2019 Retail Produce & Floral Review: The Primacy of Produce
Produce still stands strong as the main reason that customers select a primary store, according to Progressive Grocer’s annual Retail Produce & Floral Review, which informs readers about what’s going on in produce and floral departments across the United States. From CEOs to store managers, buyers to department specialists, this year’s review contains opinions for 2019 and comparisons to the 2018 report.
In the survey, labor is always a top issue for produce department managers: hiring, training, supervising and, many times, repeating the process. As one retailer says in the 2019 survey: “People are the most important ingredient to a successful produce operation. If you have the right people, they can make the produce department look like gold.”
Competition seems to be of somewhat greater concern this year, whether it’s from other supermarkets, Walmart, limited-assortment stores like Aldi or Lidl, or online.
Several retailers cite oversaturated markets. One respondent notes, “You have to maintain displays in the face of slower turns, with the increased competition.” Another retailer observes, “Costs are higher to buy produce for our store than for bigger chain stores,” and yet another says that because of competition, retail prices have had to be lowered, which affects gross profits. “Competition is brutal,” one respondent concedes.
Competition from other supermarkets was mentioned by 46% (up from 40% in 2018); Walmart by 34% (up slightly from 2018); other channels, including Aldi and farmers’ markets, by 30% (about the same); and online by 28% (up slightly). The fight for produce customers brought a response from almost 50% of respondents who are concerned about the price perception of fresh produce. These respondents know that produce can influence shoppers’ primary supermarket choice.
Although in the broad market, produce sales to date in 2019 were flat in comparison with the previous year, increasing only 1%, when asked how their produce sales had fared over the past six months, 53.7% of 2019 Progressive Grocer survey respondents said they had increased, versus 59% of respondents to the 2018 survey.
Further, when asked to project total same-store department sales for the entire year of 2019, 68.4% of survey respondents said that they would increase, down from last year’s survey, in which 72% of respondents expected that same-store sales would rise. Like last year, roughly one-quarter of 2019 survey participants believed that same-store sales would stay the same.
Fresh produce continues to convert and keep customers by a large margin, according to the 2019 “Power of Produce” report from the Arlington, Va.-based Food Marketing Institute (FMI). This surpasses the meat department and even total-store price image as a lure for conversion.
The Challenges Continue
When 2019 PG survey participants were asked to rate the seriousness of issues facing their produce and floral departments, more than half of respondents cited three areas. The top response, labor and recruitment costs, received a rating of 4.45 out of 6, with profits right behind that, earning a rating of 4.44.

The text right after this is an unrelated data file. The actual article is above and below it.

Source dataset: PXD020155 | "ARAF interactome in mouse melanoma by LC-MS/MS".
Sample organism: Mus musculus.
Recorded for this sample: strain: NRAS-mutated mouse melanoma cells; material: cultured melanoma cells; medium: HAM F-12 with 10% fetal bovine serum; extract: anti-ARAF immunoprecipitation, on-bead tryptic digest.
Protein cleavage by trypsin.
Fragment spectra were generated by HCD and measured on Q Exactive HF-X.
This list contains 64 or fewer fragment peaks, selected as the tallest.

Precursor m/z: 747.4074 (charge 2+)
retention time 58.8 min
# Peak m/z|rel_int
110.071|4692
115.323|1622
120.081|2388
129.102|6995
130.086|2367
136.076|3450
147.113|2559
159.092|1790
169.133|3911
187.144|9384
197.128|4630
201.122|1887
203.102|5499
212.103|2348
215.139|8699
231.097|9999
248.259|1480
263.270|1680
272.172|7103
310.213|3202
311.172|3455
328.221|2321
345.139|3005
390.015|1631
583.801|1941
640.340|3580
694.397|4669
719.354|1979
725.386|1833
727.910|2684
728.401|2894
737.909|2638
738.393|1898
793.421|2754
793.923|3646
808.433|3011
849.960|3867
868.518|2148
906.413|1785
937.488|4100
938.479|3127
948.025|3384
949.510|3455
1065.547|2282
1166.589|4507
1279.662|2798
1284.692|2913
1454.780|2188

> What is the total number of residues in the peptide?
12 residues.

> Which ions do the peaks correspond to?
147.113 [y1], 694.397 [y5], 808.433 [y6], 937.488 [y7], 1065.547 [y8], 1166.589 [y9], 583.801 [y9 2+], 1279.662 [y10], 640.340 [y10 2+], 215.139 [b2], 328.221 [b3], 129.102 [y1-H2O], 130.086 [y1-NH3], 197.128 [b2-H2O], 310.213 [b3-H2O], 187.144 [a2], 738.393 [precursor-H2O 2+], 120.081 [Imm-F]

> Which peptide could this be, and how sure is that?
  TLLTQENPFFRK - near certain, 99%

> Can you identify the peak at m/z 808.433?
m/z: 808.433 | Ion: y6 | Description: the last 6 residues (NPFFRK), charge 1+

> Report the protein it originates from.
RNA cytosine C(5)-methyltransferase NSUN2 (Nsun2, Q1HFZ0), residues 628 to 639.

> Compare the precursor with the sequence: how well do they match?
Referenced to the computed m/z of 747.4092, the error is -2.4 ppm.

Competition from other channels and from other supermarkets tied with ratings of 4.42, while quality of product rounded out the top five, at 4.37. Employee training was seventh, with a rating of 4.18, right behind price perception (4.22).
“Educating associates so they can inform the customer is critical to the livelihood of any brick-and-mortar establishment,” says Jeff Cady, director of produce and floral at Williamsville, N.Y.-based Tops Markets LLC, which has more than 150 stores in New York, Pennsylvania and Vermont. “Without knowledgeable, friendly associates, why shop brick-and-mortar when you can have it delivered to your house? . . . We must educate to maintain our point of differentiation.”
“Produce is, and will always be, a service-driven department within retail,” notes Blake Lee, director of produce, bulk, procurement and merchandising for Carson, Calif.-based Bristol Farms, which operates more than 12 locations in California and is known for its organic produce. “Customers should be able to interact with produce clerks on a personal level. I think a major struggle in produce departments is trying to find the balancing act with labor and having the ability to have highly qualified individuals on the sales floors.”
Lee observes that that Bristol Farms offers customer service during the day on the sales floor, and also services fresh juice bars from the department. “By taking the time and investing in our employees, we can combat the training gaps that seem to be on the rise,” he says.
Jeff Wingo, supervisor of produce operations for Fredericktown, Mo.-based Town and Country Supermarkets, with more than 20 stores in the Show Me State, asserts that, “without a doubt,” personnel and staffing are the biggest challenges for the produce department.
“Creating an environment whereby you can create some retention from your associates is vital,” he stresses. “There is nothing more frustrating than spending four to six weeks training an individual, and then they decide that the grass is greener somewhere else.”
Shrink and profit are inextricably linked in produce departments, and both are a source of concern for department managers. As one survey respondent affirms, “Shrink is such a large percentage of cost and hits profits hard.”
Shrink and spoilage were concerns for 43% of those surveyed, down slightly from 47% last year. Several respondents mentioned poor-quality produce delivered to stores. Top efforts to reduce shrink ranked in the 2019 PG survey included use in prepared foods (57%, flat from last year); donation to food banks (51%, down from 56% last year); use in fresh-cut programs (49%, compared with 56% in 2018); and ugly produce (31%, a large drop from 42% last year).